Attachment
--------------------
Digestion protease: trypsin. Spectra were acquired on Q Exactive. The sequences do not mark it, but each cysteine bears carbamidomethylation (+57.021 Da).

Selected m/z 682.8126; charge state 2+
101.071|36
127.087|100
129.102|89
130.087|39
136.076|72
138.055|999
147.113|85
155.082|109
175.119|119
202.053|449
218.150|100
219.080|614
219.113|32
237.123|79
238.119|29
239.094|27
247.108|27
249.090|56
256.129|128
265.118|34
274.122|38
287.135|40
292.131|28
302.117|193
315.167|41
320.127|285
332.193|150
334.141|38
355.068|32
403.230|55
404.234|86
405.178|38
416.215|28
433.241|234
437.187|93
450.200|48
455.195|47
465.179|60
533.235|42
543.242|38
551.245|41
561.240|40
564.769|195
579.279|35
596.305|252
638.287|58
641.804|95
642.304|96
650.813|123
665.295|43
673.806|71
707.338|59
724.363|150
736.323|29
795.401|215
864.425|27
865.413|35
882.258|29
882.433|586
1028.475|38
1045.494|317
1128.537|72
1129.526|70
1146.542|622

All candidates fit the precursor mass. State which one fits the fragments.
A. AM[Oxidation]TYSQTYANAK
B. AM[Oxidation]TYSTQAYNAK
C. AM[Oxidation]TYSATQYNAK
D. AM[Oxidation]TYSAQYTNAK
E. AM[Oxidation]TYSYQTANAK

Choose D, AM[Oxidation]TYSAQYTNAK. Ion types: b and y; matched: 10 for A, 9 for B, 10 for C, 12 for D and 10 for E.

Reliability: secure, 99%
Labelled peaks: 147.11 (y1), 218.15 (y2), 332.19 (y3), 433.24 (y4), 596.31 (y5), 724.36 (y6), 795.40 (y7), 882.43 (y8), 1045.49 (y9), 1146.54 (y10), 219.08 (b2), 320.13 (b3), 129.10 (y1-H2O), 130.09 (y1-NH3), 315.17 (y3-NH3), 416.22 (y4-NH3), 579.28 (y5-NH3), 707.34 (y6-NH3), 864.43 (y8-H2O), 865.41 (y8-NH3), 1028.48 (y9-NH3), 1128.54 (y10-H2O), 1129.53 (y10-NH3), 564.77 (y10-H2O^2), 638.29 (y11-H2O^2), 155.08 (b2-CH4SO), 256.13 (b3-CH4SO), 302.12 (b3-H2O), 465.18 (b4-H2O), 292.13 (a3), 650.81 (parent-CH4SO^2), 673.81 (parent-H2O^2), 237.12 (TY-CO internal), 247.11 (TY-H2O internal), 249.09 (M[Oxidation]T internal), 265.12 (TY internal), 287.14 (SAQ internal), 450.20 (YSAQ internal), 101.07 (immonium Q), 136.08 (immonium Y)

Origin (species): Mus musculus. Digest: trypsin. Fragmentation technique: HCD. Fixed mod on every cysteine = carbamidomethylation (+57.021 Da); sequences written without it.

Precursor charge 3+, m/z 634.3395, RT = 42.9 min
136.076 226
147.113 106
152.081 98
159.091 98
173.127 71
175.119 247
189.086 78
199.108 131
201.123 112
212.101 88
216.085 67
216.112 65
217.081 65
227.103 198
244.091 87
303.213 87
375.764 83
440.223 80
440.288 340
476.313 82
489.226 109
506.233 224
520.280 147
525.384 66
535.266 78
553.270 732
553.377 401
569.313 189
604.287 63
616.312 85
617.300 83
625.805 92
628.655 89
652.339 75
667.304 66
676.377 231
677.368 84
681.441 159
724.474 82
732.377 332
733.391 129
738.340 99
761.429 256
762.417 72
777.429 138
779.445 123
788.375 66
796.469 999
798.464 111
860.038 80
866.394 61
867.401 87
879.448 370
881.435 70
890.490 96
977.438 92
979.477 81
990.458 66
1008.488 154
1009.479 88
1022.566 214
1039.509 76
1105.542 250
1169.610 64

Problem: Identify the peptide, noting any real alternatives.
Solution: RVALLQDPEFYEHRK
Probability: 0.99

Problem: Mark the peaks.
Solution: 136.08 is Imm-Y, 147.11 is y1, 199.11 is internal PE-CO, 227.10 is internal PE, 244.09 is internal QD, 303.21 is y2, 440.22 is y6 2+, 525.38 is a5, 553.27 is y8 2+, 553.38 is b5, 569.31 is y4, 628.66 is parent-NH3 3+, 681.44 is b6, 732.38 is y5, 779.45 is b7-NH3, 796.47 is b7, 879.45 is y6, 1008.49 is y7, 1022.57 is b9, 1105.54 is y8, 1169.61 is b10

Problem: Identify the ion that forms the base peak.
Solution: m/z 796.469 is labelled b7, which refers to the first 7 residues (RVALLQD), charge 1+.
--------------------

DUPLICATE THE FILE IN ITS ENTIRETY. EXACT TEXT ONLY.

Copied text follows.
Digestion protease: trypsin. Spectra were acquired on Q Exactive. The sequences do not mark it, but each cysteine bears carbamidomethylation (+57.021 Da).

Selected m/z 682.8126; charge state 2+
101.071|36
127.087|100
129.102|89
130.087|39
136.076|72
138.055|999
147.113|85
155.082|109
175.119|119
202.053|449
218.150|100
219.080|614
219.113|32
237.123|79
238.119|29
239.094|27
247.108|27
249.090|56
256.129|128
265.118|34
274.122|38
287.135|40
292.131|28
302.117|193
315.167|41
320.127|285
332.193|150
334.141|38
355.068|32
403.230|55
404.234|86
405.178|38
416.215|28
433.241|234
437.187|93
450.200|48
455.195|47
465.179|60
533.235|42
543.242|38
551.245|41
561.240|40
564.769|195
579.279|35
596.305|252
638.287|58
641.804|95
642.304|96
650.813|123
665.295|43
673.806|71
707.338|59
724.363|150
736.323|29
795.401|215
864.425|27
865.413|35
882.258|29
882.433|586
1028.475|38
1045.494|317
1128.537|72
1129.526|70
1146.542|622

All candidates fit the precursor mass. State which one fits the fragments.
A. AM[Oxidation]TYSQTYANAK
B. AM[Oxidation]TYSTQAYNAK
C. AM[Oxidation]TYSATQYNAK
D. AM[Oxidation]TYSAQYTNAK
E. AM[Oxidation]TYSYQTANAK

Choose D, AM[Oxidation]TYSAQYTNAK. Ion types: b and y; matched: 10 for A, 9 for B, 10 for C, 12 for D and 10 for E.

Reliability: secure, 99%
Labelled peaks: 147.11 (y1), 218.15 (y2), 332.19 (y3), 433.24 (y4), 596.31 (y5), 724.36 (y6), 795.40 (y7), 882.43 (y8), 1045.49 (y9), 1146.54 (y10), 219.08 (b2), 320.13 (b3), 129.10 (y1-H2O), 130.09 (y1-NH3), 315.17 (y3-NH3), 416.22 (y4-NH3), 579.28 (y5-NH3), 707.34 (y6-NH3), 864.43 (y8-H2O), 865.41 (y8-NH3), 1028.48 (y9-NH3), 1128.54 (y10-H2O), 1129.53 (y10-NH3), 564.77 (y10-H2O^2), 638.29 (y11-H2O^2), 155.08 (b2-CH4SO), 256.13 (b3-CH4SO), 302.12 (b3-H2O), 465.18 (b4-H2O), 292.13 (a3), 650.81 (parent-CH4SO^2), 673.81 (parent-H2O^2), 237.12 (TY-CO internal), 247.11 (TY-H2O internal), 249.09 (M[Oxidation]T internal), 265.12 (TY internal), 287.14 (SAQ internal), 450.20 (YSAQ internal), 101.07 (immonium Q), 136.08 (immonium Y)

Origin (species): Mus musculus. Digest: trypsin. Fragmentation technique: HCD. Fixed mod on every cysteine = carbamidomethylation (+57.021 Da); sequences written without it.

Precursor charge 3+, m/z 634.3395, RT = 42.9 min
136.076 226
147.113 106
152.081 98
159.091 98
173.127 71
175.119 247
189.086 78
199.108 131
201.123 112
212.101 88
216.085 67
216.112 65
217.081 65
227.103 198
244.091 87
303.213 87
375.764 83
440.223 80
440.288 340
476.313 82
489.226 109
506.233 224
520.280 147
525.384 66
535.266 78
553.270 732
553.377 401
569.313 189
604.287 63
616.312 85
617.300 83
625.805 92
628.655 89
652.339 75
667.304 66
676.377 231
677.368 84
681.441 159
724.474 82
732.377 332
733.391 129
738.340 99
761.429 256
762.417 72
777.429 138
779.445 123
788.375 66
796.469 999
798.464 111
860.038 80
866.394 61
867.401 87
879.448 370
881.435 70
890.490 96
977.438 92
979.477 81
990.458 66
1008.488 154
1009.479 88
1022.566 214
1039.509 76
1105.542 250
1169.610 64

Problem: Identify the peptide, noting any real alternatives.
Solution: RVALLQDPEFYEHRK
Probability: 0.99

Problem: Mark the peaks.
Solution: 136.08 is Imm-Y, 147.11 is y1, 199.11 is internal PE-CO, 227.10 is internal PE, 244.09 is internal QD, 303.21 is y2, 440.22 is y6 2+, 525.38 is a5, 553.27 is y8 2+, 553.38 is b5, 569.31 is y4, 628.66 is parent-NH3 3+, 681.44 is b6, 732.38 is y5, 779.45 is b7-NH3, 796.47 is b7, 879.45 is y6, 1008.49 is y7, 1022.57 is b9, 1105.54 is y8, 1169.61 is b10

Problem: Identify the ion that forms the base peak.
Solution: m/z 796.469 is labelled b7, which refers to the first 7 residues (RVALLQD), charge 1+.